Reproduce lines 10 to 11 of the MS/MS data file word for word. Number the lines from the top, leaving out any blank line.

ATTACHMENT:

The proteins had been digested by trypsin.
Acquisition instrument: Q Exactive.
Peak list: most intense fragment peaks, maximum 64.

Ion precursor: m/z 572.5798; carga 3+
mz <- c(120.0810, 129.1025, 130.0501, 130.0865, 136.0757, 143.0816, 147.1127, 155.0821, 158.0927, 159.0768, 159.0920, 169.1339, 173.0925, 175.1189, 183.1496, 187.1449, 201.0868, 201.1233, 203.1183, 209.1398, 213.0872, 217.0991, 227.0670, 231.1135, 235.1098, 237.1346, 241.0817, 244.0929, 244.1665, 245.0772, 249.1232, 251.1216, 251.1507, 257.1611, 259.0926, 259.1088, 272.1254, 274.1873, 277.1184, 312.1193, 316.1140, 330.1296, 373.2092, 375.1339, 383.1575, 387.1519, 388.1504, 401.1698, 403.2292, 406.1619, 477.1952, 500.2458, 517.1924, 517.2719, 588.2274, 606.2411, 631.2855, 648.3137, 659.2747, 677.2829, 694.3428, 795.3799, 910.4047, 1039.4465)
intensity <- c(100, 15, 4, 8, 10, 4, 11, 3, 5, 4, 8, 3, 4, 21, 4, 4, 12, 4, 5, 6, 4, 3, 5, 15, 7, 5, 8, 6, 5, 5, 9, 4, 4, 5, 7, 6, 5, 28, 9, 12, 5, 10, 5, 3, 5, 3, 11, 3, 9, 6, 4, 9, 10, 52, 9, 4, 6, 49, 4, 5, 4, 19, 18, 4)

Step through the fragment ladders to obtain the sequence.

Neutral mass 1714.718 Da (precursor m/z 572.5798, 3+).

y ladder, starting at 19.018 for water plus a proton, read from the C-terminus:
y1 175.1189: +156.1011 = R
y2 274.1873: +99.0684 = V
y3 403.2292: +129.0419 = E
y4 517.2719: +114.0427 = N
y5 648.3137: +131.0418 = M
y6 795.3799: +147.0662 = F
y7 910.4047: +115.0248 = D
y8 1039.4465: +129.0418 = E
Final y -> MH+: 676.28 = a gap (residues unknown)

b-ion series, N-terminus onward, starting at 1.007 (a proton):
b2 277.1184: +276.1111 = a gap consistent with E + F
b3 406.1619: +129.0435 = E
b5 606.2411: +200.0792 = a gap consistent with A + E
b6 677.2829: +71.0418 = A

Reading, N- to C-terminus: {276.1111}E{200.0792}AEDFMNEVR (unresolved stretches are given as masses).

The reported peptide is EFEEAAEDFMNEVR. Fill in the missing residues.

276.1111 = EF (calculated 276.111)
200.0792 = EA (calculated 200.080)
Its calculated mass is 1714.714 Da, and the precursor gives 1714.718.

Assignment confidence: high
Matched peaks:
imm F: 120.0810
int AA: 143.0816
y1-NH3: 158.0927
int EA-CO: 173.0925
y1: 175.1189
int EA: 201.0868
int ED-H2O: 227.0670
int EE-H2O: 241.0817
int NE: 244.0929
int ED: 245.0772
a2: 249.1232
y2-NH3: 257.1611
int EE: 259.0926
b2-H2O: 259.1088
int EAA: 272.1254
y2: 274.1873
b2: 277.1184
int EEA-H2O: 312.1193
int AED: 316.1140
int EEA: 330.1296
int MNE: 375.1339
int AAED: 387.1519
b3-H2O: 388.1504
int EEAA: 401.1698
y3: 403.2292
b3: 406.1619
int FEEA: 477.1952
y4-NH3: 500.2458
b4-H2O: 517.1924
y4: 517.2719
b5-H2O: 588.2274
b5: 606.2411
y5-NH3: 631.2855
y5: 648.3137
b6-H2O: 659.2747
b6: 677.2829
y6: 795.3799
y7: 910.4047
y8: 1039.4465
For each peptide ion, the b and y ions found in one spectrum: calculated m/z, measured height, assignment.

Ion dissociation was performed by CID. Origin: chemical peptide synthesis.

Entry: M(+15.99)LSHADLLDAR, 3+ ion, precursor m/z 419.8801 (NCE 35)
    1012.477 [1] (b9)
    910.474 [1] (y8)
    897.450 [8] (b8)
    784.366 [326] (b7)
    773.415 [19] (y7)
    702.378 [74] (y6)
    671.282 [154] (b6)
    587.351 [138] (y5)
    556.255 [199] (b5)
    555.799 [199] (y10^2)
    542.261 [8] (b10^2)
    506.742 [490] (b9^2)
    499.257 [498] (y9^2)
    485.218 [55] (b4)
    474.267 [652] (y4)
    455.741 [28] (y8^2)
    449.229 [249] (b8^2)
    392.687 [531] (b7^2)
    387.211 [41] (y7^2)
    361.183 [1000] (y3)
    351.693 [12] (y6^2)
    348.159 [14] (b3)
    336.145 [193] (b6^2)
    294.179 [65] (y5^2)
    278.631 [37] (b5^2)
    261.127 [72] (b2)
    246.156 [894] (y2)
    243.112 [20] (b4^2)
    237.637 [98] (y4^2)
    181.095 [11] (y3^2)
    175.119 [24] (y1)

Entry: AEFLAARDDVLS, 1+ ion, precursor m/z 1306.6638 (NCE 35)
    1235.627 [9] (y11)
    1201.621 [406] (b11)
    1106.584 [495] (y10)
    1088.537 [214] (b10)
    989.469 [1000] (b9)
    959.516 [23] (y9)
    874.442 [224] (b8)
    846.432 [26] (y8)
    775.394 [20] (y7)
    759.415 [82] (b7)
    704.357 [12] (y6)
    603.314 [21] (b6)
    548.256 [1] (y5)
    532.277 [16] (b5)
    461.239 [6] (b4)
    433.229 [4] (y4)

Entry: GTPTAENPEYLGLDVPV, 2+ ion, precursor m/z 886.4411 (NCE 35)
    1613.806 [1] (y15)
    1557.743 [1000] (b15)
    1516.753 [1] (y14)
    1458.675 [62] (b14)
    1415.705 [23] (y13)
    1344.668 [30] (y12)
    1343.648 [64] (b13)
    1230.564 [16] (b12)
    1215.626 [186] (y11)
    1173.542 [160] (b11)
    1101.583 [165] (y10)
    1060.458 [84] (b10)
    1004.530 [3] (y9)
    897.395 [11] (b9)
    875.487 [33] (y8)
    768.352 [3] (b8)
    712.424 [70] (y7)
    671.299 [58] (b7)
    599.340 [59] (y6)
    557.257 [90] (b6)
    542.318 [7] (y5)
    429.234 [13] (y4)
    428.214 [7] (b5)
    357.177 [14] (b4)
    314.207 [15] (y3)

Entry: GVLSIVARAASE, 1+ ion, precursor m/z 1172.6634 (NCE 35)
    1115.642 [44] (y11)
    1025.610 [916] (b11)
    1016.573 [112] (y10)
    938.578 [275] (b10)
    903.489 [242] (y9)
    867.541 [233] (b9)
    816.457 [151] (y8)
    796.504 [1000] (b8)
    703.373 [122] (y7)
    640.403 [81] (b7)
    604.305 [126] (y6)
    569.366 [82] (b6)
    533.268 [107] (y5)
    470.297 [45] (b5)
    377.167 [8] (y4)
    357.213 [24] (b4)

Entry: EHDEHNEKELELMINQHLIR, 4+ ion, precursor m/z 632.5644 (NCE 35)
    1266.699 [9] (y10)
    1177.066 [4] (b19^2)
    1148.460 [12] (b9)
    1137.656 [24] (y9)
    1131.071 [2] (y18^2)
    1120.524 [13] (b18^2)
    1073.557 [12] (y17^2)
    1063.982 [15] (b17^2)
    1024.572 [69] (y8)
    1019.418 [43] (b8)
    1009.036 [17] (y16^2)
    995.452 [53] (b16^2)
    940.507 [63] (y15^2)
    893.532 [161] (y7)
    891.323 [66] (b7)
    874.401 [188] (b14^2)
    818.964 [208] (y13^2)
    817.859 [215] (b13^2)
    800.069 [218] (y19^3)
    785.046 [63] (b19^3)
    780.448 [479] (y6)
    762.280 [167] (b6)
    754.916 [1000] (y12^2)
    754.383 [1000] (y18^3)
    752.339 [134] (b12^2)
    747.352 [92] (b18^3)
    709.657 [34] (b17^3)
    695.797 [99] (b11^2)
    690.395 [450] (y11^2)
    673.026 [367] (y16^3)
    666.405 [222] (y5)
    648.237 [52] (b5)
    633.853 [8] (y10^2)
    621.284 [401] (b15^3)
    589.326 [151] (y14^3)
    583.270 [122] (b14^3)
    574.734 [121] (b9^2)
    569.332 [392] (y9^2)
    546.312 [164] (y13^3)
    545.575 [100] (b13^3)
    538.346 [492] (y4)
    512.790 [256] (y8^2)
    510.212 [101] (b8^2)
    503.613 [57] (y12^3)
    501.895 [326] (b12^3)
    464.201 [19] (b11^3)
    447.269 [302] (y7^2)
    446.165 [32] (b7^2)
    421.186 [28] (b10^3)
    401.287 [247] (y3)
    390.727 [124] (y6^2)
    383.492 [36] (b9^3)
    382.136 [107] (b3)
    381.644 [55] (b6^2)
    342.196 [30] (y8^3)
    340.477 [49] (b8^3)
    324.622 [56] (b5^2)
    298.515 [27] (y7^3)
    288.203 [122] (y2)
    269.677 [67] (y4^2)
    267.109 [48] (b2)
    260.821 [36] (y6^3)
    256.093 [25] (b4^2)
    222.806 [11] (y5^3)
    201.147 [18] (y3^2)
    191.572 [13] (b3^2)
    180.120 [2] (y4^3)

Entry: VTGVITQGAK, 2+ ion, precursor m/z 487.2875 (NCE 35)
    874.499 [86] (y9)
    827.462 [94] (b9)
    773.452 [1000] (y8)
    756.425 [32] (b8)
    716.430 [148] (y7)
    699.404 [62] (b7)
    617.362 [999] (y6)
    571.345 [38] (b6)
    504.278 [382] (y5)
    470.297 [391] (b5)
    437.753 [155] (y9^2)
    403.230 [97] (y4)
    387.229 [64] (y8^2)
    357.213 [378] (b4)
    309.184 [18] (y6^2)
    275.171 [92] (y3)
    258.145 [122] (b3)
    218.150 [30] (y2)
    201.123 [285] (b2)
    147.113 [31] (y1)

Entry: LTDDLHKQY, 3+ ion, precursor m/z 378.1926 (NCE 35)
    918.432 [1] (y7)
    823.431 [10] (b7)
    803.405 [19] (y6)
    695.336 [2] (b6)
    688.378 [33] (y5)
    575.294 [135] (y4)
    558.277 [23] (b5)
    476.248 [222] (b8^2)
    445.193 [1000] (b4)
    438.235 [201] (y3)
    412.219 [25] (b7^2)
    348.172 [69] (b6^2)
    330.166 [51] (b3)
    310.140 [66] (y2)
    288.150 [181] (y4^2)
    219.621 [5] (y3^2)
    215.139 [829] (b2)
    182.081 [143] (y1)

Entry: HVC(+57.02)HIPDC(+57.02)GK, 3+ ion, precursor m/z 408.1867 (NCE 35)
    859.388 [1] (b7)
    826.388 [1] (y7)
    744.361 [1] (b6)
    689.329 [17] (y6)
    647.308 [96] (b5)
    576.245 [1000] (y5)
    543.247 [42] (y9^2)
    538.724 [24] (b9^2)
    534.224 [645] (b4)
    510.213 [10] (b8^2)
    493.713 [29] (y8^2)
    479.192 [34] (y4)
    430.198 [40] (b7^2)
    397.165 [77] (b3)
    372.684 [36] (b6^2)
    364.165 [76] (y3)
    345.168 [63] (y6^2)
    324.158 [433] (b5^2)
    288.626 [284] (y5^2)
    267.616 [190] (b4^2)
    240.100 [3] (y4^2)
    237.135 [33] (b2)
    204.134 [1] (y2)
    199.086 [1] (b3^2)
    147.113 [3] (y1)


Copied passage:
y1 175.1189: +156.1011 = R
y2 274.1873: +99.0684 = V